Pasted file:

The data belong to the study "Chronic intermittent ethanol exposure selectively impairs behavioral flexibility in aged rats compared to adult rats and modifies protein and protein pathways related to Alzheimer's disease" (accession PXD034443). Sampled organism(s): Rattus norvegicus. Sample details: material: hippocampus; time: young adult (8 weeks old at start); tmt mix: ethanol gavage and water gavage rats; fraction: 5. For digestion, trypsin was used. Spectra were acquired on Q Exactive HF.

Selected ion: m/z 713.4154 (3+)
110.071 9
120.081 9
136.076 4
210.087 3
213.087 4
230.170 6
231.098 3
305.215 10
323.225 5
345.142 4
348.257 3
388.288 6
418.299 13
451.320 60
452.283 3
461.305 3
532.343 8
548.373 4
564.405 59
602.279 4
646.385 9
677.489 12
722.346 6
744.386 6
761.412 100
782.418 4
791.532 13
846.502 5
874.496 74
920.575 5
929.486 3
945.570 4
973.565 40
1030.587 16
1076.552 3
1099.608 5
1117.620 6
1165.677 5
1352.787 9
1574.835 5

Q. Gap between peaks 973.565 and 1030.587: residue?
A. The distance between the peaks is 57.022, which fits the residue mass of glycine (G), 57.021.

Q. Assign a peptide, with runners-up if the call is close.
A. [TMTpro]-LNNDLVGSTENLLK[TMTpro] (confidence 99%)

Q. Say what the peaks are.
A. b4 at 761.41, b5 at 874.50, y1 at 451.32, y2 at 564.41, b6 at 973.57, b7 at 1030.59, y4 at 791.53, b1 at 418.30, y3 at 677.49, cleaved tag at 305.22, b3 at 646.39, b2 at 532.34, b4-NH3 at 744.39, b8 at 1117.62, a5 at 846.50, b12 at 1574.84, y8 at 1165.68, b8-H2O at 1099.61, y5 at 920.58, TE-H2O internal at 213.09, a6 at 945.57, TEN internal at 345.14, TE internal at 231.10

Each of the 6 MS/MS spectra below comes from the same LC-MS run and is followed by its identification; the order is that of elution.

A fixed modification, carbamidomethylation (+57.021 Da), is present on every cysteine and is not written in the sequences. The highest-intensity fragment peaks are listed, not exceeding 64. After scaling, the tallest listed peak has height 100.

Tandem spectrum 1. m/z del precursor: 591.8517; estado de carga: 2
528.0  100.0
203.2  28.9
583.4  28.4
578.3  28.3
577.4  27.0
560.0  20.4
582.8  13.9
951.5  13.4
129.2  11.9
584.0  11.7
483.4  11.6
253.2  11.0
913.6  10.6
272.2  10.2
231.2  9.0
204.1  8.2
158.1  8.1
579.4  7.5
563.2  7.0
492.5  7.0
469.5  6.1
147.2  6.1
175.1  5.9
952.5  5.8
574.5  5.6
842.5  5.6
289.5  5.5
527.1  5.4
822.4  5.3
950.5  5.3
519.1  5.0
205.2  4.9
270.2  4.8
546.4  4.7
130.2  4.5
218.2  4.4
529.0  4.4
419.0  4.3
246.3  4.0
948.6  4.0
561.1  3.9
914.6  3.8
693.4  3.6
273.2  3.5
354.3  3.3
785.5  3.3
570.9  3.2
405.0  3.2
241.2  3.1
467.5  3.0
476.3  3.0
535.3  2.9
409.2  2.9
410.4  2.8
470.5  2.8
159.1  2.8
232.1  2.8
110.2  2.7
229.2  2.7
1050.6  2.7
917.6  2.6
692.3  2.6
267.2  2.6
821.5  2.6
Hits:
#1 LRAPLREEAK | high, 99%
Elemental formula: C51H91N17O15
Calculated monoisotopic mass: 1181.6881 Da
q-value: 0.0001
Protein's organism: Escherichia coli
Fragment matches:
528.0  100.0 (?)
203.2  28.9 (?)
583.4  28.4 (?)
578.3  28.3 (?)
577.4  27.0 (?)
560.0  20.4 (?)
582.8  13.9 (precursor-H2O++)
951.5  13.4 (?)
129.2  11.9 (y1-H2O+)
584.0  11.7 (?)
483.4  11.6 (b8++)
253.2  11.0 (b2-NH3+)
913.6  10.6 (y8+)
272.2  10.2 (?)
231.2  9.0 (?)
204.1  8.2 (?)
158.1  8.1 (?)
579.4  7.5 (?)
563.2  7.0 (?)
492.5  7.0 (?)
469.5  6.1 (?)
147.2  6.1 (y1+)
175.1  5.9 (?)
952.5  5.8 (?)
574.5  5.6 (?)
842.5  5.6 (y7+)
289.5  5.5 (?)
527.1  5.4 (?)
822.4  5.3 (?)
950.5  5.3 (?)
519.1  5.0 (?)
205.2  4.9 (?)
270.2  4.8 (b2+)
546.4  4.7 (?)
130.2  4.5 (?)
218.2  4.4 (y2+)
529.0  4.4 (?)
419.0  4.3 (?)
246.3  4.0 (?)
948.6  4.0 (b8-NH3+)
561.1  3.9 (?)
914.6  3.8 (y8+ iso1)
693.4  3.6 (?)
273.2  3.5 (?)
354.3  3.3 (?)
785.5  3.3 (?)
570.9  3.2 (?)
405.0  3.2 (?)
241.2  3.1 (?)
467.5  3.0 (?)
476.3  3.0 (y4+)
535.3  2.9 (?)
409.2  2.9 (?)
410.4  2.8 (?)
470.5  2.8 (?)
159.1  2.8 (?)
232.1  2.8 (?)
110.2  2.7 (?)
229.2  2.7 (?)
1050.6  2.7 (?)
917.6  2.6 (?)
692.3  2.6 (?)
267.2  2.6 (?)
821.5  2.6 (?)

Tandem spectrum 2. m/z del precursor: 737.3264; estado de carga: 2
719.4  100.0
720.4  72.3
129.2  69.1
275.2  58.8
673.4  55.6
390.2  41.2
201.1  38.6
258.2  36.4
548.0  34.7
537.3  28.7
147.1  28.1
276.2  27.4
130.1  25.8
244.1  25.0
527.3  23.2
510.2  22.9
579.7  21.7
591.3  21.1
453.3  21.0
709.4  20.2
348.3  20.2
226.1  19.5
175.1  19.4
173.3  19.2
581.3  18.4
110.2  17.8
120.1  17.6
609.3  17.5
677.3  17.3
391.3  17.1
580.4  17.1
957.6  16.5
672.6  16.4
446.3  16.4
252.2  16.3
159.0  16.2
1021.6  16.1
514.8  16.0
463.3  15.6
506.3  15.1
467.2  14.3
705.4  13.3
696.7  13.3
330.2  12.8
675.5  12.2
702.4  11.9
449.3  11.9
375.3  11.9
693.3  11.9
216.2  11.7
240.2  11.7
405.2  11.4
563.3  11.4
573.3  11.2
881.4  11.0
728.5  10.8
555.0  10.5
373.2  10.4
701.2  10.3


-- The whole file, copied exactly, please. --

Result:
The data belong to the study "Chronic intermittent ethanol exposure selectively impairs behavioral flexibility in aged rats compared to adult rats and modifies protein and protein pathways related to Alzheimer's disease" (accession PXD034443). Sampled organism(s): Rattus norvegicus. Sample details: material: hippocampus; time: young adult (8 weeks old at start); tmt mix: ethanol gavage and water gavage rats; fraction: 5. For digestion, trypsin was used. Spectra were acquired on Q Exactive HF.

Selected ion: m/z 713.4154 (3+)
110.071 9
120.081 9
136.076 4
210.087 3
213.087 4
230.170 6
231.098 3
305.215 10
323.225 5
345.142 4
348.257 3
388.288 6
418.299 13
451.320 60
452.283 3
461.305 3
532.343 8
548.373 4
564.405 59
602.279 4
646.385 9
677.489 12
722.346 6
744.386 6
761.412 100
782.418 4
791.532 13
846.502 5
874.496 74
920.575 5
929.486 3
945.570 4
973.565 40
1030.587 16
1076.552 3
1099.608 5
1117.620 6
1165.677 5
1352.787 9
1574.835 5

Q. Gap between peaks 973.565 and 1030.587: residue?
A. The distance between the peaks is 57.022, which fits the residue mass of glycine (G), 57.021.

Q. Assign a peptide, with runners-up if the call is close.
A. [TMTpro]-LNNDLVGSTENLLK[TMTpro] (confidence 99%)

Q. Say what the peaks are.
A. b4 at 761.41, b5 at 874.50, y1 at 451.32, y2 at 564.41, b6 at 973.57, b7 at 1030.59, y4 at 791.53, b1 at 418.30, y3 at 677.49, cleaved tag at 305.22, b3 at 646.39, b2 at 532.34, b4-NH3 at 744.39, b8 at 1117.62, a5 at 846.50, b12 at 1574.84, y8 at 1165.68, b8-H2O at 1099.61, y5 at 920.58, TE-H2O internal at 213.09, a6 at 945.57, TEN internal at 345.14, TE internal at 231.10

Each of the 6 MS/MS spectra below comes from the same LC-MS run and is followed by its identification; the order is that of elution.

A fixed modification, carbamidomethylation (+57.021 Da), is present on every cysteine and is not written in the sequences. The highest-intensity fragment peaks are listed, not exceeding 64. After scaling, the tallest listed peak has height 100.

Tandem spectrum 1. m/z del precursor: 591.8517; estado de carga: 2
528.0  100.0
203.2  28.9
583.4  28.4
578.3  28.3
577.4  27.0
560.0  20.4
582.8  13.9
951.5  13.4
129.2  11.9
584.0  11.7
483.4  11.6
253.2  11.0
913.6  10.6
272.2  10.2
231.2  9.0
204.1  8.2
158.1  8.1
579.4  7.5
563.2  7.0
492.5  7.0
469.5  6.1
147.2  6.1
175.1  5.9
952.5  5.8
574.5  5.6
842.5  5.6
289.5  5.5
527.1  5.4
822.4  5.3
950.5  5.3
519.1  5.0
205.2  4.9
270.2  4.8
546.4  4.7
130.2  4.5
218.2  4.4
529.0  4.4
419.0  4.3
246.3  4.0
948.6  4.0
561.1  3.9
914.6  3.8
693.4  3.6
273.2  3.5
354.3  3.3
785.5  3.3
570.9  3.2
405.0  3.2
241.2  3.1
467.5  3.0
476.3  3.0
535.3  2.9
409.2  2.9
410.4  2.8
470.5  2.8
159.1  2.8
232.1  2.8
110.2  2.7
229.2  2.7
1050.6  2.7
917.6  2.6
692.3  2.6
267.2  2.6
821.5  2.6
Hits:
#1 LRAPLREEAK | high, 99%
Elemental formula: C51H91N17O15
Calculated monoisotopic mass: 1181.6881 Da
q-value: 0.0001
Protein's organism: Escherichia coli
Fragment matches:
528.0  100.0 (?)
203.2  28.9 (?)
583.4  28.4 (?)
578.3  28.3 (?)
577.4  27.0 (?)
560.0  20.4 (?)
582.8  13.9 (precursor-H2O++)
951.5  13.4 (?)
129.2  11.9 (y1-H2O+)
584.0  11.7 (?)
483.4  11.6 (b8++)
253.2  11.0 (b2-NH3+)
913.6  10.6 (y8+)
272.2  10.2 (?)
231.2  9.0 (?)
204.1  8.2 (?)
158.1  8.1 (?)
579.4  7.5 (?)
563.2  7.0 (?)
492.5  7.0 (?)
469.5  6.1 (?)
147.2  6.1 (y1+)
175.1  5.9 (?)
952.5  5.8 (?)
574.5  5.6 (?)
842.5  5.6 (y7+)
289.5  5.5 (?)
527.1  5.4 (?)
822.4  5.3 (?)
950.5  5.3 (?)
519.1  5.0 (?)
205.2  4.9 (?)
270.2  4.8 (b2+)
546.4  4.7 (?)
130.2  4.5 (?)
218.2  4.4 (y2+)
529.0  4.4 (?)
419.0  4.3 (?)
246.3  4.0 (?)
948.6  4.0 (b8-NH3+)
561.1  3.9 (?)
914.6  3.8 (y8+ iso1)
693.4  3.6 (?)
273.2  3.5 (?)
354.3  3.3 (?)
785.5  3.3 (?)
570.9  3.2 (?)
405.0  3.2 (?)
241.2  3.1 (?)
467.5  3.0 (?)
476.3  3.0 (y4+)
535.3  2.9 (?)
409.2  2.9 (?)
410.4  2.8 (?)
470.5  2.8 (?)
159.1  2.8 (?)
232.1  2.8 (?)
110.2  2.7 (?)
229.2  2.7 (?)
1050.6  2.7 (?)
917.6  2.6 (?)
692.3  2.6 (?)
267.2  2.6 (?)
821.5  2.6 (?)

Tandem spectrum 2. m/z del precursor: 737.3264; estado de carga: 2
719.4  100.0
720.4  72.3
129.2  69.1
275.2  58.8
673.4  55.6
390.2  41.2
201.1  38.6
258.2  36.4
548.0  34.7
537.3  28.7
147.1  28.1
276.2  27.4
130.1  25.8
244.1  25.0
527.3  23.2
510.2  22.9
579.7  21.7
591.3  21.1
453.3  21.0
709.4  20.2
348.3  20.2
226.1  19.5
175.1  19.4
173.3  19.2
581.3  18.4
110.2  17.8
120.1  17.6
609.3  17.5
677.3  17.3
391.3  17.1
580.4  17.1
957.6  16.5
672.6  16.4
446.3  16.4
252.2  16.3
159.0  16.2
1021.6  16.1
514.8  16.0
463.3  15.6
506.3  15.1
467.2  14.3
705.4  13.3
696.7  13.3
330.2  12.8
675.5  12.2
702.4  11.9
449.3  11.9
375.3  11.9
693.3  11.9
216.2  11.7
240.2  11.7
405.2  11.4
563.3  11.4
573.3  11.2
881.4  11.0
728.5  10.8
555.0  10.5
373.2  10.4
701.2  10.3